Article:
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Coefficient of concurrent deviations :

A very simple and casual method of finding correlation when we are not serious about the magnitude of the two variables is the application of concurrent deviations.

This method involves in attaching a positive sign for a x-value (except the first) if this value is more than the previous value and assigning a negative value if this value is less than the previous value.

This is done for the y-series as well. The deviation in the x-value and the corresponding y-value is known to be concurrent if both the deviations have the same sign.

Denoting the number of concurrent deviation by c and total number of deviations as m (which must be one less than the number of pairs of x and y values), the coefficient of concurrent-deviations is given by

Concurrent Deviation - Correlation & Regression, Business Mathematics & Statistics | Business Mathematics and Statistics - B Com

If (2c–m) > 0, then we take the positive sign both inside and outside the radical sign and if (2c–m) < 0, we are to consider the negative sign both inside and outside the radical sign.

Like Pearson’s correlation coefficient and Spearman’s rank correlation coefficient, the coefficient of concurrent- deviations also lies between –1 and 1, both inclusive.

That is,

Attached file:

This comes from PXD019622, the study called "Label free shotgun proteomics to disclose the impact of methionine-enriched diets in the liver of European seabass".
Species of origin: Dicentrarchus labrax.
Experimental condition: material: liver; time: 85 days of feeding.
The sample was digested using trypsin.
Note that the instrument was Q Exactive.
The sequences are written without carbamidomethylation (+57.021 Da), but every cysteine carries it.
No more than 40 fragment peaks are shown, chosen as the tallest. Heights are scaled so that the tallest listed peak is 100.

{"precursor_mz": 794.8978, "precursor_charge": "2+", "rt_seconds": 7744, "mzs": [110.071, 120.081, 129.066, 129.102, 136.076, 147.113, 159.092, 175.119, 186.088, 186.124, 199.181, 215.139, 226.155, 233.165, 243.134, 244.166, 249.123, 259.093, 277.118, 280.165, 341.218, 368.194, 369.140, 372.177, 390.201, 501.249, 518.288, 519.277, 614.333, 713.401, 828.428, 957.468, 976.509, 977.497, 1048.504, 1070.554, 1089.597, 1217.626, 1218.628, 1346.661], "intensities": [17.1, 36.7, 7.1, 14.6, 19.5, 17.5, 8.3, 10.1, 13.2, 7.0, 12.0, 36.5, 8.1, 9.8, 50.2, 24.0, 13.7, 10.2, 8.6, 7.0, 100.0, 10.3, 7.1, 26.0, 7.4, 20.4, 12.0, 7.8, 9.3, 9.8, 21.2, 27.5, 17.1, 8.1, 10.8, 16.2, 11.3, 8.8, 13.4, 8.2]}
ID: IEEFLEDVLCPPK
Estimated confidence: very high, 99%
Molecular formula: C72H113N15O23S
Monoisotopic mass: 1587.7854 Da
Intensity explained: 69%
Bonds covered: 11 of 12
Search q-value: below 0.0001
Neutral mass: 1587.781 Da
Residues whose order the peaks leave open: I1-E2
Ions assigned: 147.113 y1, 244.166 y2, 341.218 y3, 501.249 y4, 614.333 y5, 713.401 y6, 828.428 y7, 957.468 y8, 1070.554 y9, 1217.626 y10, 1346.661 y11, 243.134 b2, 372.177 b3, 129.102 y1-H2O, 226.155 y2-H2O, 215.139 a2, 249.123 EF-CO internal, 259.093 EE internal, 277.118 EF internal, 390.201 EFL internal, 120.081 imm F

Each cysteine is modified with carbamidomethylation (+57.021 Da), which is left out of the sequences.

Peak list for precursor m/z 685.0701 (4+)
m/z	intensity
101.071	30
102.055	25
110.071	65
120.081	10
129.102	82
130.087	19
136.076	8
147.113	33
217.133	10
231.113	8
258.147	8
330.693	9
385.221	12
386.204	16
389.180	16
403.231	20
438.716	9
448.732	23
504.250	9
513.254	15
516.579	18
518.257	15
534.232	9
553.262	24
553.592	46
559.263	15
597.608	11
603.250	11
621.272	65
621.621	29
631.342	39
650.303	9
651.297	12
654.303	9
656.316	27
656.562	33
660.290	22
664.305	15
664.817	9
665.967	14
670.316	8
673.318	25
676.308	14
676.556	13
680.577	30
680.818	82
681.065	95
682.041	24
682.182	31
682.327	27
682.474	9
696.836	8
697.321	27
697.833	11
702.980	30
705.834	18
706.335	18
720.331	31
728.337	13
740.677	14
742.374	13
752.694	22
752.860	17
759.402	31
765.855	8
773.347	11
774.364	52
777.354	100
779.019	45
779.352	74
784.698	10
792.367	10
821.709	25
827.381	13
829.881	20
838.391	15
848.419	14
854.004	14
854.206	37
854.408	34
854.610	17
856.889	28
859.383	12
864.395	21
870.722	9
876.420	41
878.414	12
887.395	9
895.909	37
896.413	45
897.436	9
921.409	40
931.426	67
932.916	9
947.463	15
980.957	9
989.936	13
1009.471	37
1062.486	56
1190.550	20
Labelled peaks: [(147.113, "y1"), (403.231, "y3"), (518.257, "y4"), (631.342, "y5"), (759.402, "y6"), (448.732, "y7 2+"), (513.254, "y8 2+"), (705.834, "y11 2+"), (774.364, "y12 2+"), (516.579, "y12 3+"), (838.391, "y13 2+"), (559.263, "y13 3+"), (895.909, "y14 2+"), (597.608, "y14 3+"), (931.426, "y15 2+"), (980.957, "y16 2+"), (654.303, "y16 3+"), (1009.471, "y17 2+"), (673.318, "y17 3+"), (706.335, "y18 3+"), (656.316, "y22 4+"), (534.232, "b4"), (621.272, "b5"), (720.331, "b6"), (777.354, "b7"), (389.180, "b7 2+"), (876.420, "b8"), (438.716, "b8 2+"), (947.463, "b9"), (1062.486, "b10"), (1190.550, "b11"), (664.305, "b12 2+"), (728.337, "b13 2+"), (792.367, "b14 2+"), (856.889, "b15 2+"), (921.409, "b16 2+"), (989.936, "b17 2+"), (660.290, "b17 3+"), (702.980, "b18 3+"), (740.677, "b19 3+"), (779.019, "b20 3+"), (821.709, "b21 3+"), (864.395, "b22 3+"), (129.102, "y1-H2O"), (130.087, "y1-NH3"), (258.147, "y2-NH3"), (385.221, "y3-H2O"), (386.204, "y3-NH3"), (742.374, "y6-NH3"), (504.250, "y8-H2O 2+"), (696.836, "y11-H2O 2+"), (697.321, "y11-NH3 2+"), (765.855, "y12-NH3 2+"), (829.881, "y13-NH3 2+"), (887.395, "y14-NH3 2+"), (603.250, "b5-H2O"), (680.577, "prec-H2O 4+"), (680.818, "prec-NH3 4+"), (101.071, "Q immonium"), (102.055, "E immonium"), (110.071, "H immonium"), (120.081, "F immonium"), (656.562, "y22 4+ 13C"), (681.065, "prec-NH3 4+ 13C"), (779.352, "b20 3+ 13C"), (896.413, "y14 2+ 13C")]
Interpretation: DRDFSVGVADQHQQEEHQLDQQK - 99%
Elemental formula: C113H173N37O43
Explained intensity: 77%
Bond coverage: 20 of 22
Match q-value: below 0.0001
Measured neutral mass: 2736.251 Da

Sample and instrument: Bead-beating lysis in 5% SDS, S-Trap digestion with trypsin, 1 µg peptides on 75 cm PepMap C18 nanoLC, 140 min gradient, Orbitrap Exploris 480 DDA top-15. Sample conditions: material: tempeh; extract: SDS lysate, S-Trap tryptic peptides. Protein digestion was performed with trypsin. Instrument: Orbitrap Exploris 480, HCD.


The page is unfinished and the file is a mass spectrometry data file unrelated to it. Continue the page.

-1 ≤ r ≤ 1

 

Coefficient of concurrent-deviations - Practice problem

Problem :

Find the coefficient of concurrent deviations from the following data.

Concurrent Deviation - Correlation & Regression, Business Mathematics & Statistics | Business Mathematics and Statistics - B Com

Solution :

Computation of Coefficient of Concurrent-Deviations.

Concurrent Deviation - Correlation & Regression, Business Mathematics & Statistics | Business Mathematics and Statistics - B Com

In this case,

m  =  number of pairs of deviations  

m  =  7

c  =  No. of positive signs in the product of deviation column

c  =  Number of concurrent deviations

c  =  2

Concurrent Deviation - Correlation & Regression, Business Mathematics & Statistics | Business Mathematics and Statistics - B Com
                                  Concurrent Deviation - Correlation & Regression, Business Mathematics & Statistics | Business Mathematics and Statistics - B Com

 

Coefficient of concurrent- deviations - Special case

We attach a positive sign for a x-value (except the first) if this value is more than the previous value and assigning a negative value if this value is less than the previous value.

In case, a particular value is equal to the previous value, we have to attach "=" sign to that value.   

And we have to do product of deviations as given below.   

Concurrent Deviation - Correlation & Regression, Business Mathematics & Statistics | Business Mathematics and Statistics - B Com

Since ( "="  and  "+" ) or ( "="  and  "-" ) are different signs, we have to put negative sign in the column "product of deviations". 


Note : 

There are some cases when we may find a correlation between two variables although the two variables are not causally related.